Dear Reader

September denotes the start of autumn and a time of reflection, it also marks the end of my long association with the VNJ as I am standing down from my most recent role as commissioning editor. In the spirit of reflection I thought it would be beneficial to take a dip into past issues of the journal in order to see how far we have progressed as a profession and what lessons may be learned for the future.

Having been a veterinary nurse for more years than I care to remember, I am in the enviable position of having accumulated an extensive library of VNJ’s, including some of the original newsletters. Whereas now the journal includes articles that explore technical and professional issues, ranging from accountability via complex anaesthetic monitoring to supporting bereaved clients; a quick trawl of the January 1974 issue shows that its contents included an announcement of the first ‘Animal Nursing Conference to be held at the Hotel Russell, London.’ The six speakers included such luminaries as Leslie Hall, Phyllis Croft and Craigan Barnett, all veterinary surgeons. The single veterinary nurse speaker was Rita Freeland, RANA, better known today as Rita Hinton! The journal’s editor, Janet Dickson, wrote in her editorial that ‘The choice that you may have to make is either subsidise the Journal in some way, … or cease publica-tion.’ Thankfully the VNJ is still with us over 40 years later!

And what of the next 40 years? I’m pleased to see that our associ-ation is planning hard for the future and one of the most exciting recent innovations has been the introduction of student council members, I’m sure the ability to tap into their enthusiasm and drive will pay dividends in years to come.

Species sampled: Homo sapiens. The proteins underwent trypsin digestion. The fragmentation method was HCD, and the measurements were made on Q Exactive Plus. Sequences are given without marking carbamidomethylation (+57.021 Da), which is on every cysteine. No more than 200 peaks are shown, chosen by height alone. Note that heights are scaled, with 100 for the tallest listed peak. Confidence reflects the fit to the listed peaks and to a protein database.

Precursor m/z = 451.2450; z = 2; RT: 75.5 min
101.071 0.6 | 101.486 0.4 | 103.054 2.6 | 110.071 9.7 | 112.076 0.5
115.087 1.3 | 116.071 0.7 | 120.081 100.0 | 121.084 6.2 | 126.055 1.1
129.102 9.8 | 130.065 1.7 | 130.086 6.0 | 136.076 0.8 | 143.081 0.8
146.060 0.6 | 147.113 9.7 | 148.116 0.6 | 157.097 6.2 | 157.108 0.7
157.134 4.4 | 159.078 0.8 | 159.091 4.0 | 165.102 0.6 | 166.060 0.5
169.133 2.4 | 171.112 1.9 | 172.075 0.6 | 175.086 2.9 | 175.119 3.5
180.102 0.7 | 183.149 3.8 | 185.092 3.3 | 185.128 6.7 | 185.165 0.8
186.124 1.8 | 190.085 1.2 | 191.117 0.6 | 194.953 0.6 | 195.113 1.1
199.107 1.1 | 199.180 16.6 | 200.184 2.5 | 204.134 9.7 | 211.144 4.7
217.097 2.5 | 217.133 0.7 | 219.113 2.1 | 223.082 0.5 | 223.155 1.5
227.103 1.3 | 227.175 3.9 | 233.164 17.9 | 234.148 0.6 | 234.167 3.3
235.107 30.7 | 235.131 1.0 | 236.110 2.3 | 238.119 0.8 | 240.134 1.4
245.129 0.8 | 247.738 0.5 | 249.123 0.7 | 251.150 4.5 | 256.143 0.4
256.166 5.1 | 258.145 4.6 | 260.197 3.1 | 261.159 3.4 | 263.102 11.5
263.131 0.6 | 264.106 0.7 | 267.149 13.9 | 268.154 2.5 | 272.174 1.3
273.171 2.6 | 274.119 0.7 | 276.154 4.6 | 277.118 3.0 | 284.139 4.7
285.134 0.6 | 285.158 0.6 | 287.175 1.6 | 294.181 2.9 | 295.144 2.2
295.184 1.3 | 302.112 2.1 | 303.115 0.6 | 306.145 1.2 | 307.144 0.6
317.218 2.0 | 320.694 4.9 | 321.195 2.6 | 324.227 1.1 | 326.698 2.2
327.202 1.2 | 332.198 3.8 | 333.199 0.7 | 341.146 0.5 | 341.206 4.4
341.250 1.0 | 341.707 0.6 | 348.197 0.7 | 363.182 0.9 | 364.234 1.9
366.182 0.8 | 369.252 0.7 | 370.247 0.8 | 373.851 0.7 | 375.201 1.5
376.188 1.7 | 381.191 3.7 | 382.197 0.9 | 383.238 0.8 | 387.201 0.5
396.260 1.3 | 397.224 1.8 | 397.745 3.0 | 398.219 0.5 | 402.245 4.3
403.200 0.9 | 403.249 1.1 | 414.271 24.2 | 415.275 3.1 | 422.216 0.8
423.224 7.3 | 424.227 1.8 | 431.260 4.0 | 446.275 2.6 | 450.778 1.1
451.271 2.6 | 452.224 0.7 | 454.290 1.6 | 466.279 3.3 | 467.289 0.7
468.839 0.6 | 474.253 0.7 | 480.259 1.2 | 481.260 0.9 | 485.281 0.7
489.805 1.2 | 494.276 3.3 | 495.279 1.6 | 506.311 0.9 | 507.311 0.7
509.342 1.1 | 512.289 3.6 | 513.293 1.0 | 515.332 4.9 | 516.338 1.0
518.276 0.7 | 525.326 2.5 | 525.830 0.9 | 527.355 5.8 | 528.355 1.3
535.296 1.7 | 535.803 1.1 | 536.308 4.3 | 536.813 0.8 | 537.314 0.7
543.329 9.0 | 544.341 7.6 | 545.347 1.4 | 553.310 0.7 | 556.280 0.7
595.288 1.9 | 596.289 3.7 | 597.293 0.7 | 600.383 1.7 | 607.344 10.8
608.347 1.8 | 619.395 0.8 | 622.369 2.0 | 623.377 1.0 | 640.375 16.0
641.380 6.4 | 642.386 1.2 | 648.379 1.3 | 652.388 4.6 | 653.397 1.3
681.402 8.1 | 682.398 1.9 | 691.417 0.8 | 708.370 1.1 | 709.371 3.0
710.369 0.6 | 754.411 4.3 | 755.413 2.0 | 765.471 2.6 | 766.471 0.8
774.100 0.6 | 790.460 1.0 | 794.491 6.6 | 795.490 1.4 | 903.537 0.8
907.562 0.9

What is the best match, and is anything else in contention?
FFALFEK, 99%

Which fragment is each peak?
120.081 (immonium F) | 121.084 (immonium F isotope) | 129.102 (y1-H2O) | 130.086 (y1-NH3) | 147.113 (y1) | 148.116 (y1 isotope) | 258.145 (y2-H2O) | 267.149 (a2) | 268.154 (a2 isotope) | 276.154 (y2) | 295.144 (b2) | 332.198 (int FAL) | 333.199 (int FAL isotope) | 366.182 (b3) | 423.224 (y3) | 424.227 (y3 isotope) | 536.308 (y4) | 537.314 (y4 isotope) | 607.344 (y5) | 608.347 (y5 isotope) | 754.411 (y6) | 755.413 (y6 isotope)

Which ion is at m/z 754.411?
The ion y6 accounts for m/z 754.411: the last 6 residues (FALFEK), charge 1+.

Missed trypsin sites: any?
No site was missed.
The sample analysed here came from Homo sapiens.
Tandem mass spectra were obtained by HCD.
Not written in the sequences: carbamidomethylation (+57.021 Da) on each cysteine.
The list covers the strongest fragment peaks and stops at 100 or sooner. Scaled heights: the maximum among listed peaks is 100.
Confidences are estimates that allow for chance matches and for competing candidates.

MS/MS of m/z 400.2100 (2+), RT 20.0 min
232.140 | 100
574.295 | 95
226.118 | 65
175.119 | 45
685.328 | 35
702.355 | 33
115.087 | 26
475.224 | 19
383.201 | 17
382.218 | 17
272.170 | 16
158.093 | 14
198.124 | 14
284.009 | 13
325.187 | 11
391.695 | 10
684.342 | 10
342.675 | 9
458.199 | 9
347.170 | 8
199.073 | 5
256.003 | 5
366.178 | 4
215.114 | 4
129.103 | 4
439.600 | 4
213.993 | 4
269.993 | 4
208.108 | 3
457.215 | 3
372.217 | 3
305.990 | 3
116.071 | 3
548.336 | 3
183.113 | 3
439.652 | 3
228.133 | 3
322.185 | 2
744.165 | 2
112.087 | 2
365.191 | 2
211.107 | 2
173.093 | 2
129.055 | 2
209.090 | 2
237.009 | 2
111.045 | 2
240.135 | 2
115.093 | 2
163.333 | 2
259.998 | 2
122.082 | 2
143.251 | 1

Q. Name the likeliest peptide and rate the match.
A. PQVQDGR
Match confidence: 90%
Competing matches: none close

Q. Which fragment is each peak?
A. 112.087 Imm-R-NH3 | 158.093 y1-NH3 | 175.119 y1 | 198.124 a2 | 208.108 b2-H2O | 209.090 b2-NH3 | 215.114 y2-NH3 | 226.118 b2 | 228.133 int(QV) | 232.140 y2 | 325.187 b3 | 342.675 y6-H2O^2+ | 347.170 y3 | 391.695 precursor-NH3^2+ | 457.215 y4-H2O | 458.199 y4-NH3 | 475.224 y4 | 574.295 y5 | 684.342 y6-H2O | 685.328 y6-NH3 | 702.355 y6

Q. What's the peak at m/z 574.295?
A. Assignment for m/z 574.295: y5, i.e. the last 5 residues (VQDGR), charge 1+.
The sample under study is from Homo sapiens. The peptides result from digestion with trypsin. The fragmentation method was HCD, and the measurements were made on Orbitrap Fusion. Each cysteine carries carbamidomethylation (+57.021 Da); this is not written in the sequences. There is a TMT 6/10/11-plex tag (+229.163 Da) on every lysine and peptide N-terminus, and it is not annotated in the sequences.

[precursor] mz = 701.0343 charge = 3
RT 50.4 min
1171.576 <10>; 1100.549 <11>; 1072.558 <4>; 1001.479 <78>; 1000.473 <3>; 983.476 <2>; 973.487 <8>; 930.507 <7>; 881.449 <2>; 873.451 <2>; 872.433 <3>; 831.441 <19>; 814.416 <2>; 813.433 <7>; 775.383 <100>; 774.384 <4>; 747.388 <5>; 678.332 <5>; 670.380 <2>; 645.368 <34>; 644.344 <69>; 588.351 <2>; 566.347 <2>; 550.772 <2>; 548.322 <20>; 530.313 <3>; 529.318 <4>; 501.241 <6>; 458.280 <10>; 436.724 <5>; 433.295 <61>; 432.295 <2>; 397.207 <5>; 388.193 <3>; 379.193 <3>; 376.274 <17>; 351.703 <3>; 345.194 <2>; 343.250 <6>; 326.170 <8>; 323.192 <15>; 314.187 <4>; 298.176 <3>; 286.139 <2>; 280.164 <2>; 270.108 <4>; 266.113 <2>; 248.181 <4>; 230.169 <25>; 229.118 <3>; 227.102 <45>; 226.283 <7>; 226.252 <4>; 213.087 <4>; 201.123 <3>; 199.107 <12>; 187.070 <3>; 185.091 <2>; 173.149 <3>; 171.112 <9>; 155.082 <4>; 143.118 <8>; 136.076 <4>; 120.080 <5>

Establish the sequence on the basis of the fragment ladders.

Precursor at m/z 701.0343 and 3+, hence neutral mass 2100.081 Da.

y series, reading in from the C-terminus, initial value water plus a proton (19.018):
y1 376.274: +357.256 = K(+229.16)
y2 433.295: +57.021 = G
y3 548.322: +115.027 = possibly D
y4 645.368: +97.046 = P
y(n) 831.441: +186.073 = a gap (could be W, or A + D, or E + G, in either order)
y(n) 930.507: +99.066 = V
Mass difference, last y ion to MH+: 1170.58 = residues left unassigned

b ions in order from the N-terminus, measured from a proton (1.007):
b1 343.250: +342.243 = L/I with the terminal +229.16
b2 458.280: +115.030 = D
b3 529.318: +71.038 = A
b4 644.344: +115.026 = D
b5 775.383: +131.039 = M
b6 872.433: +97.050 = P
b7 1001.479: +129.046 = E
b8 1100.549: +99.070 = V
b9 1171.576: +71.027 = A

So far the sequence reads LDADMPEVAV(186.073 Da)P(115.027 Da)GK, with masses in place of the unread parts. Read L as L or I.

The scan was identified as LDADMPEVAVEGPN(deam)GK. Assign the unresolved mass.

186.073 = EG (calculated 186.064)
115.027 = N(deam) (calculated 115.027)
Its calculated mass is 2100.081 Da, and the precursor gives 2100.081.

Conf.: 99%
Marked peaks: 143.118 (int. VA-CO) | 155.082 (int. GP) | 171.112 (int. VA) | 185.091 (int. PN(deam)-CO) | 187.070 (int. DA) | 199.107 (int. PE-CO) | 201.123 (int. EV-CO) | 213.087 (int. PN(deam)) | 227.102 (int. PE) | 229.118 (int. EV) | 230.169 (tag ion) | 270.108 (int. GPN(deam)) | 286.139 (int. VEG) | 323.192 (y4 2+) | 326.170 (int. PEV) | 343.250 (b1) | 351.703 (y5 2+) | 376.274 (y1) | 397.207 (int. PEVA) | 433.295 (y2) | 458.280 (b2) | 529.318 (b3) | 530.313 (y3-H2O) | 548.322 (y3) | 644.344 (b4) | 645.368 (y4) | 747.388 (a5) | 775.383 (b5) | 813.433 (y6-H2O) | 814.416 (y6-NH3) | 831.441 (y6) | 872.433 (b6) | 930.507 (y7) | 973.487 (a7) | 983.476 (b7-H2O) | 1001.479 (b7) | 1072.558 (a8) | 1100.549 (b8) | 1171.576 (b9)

Veterinary nursing is evolving into a semi-autonomous profession and I’m hopeful that the VN Futures initiative will lead to a greater understanding of what it means to be a member of the profession, at present this is not at all clear. Whilst some of the elements of professionalism are firmly in place, for example an explicit code of conduct, there is still a degree of ambiguity regarding the exact nature of the specific professional activity undertaken by the RVN, is it largely vocational or is it technical in nature? Is the RVN expected to be an adaptable ‘jack of all trades’ or is there a central thread of well-defined nursing practice that serves to identify the core function of the veterinary nurse, upon which a number of additional technical/specialist roles may be added?

What is beyond doubt is that a profession must be supported by its own theoretical foundation, and critical appraisal of veterinary nursing practice is the cornerstone of such a strategy. We need to work hard to instigate an environment that encourages this mind-set. With that in mind I recommend that you attend the clinical abstracts session at congress next month to listen to the latest in veterinary nursing research. See you at Telford!


Sue Badger MEd CertEd RVN

DOI: 10.1080/17415349.2016.1215668

VOL 31 • September 2016 • Veterinary Nursing Journal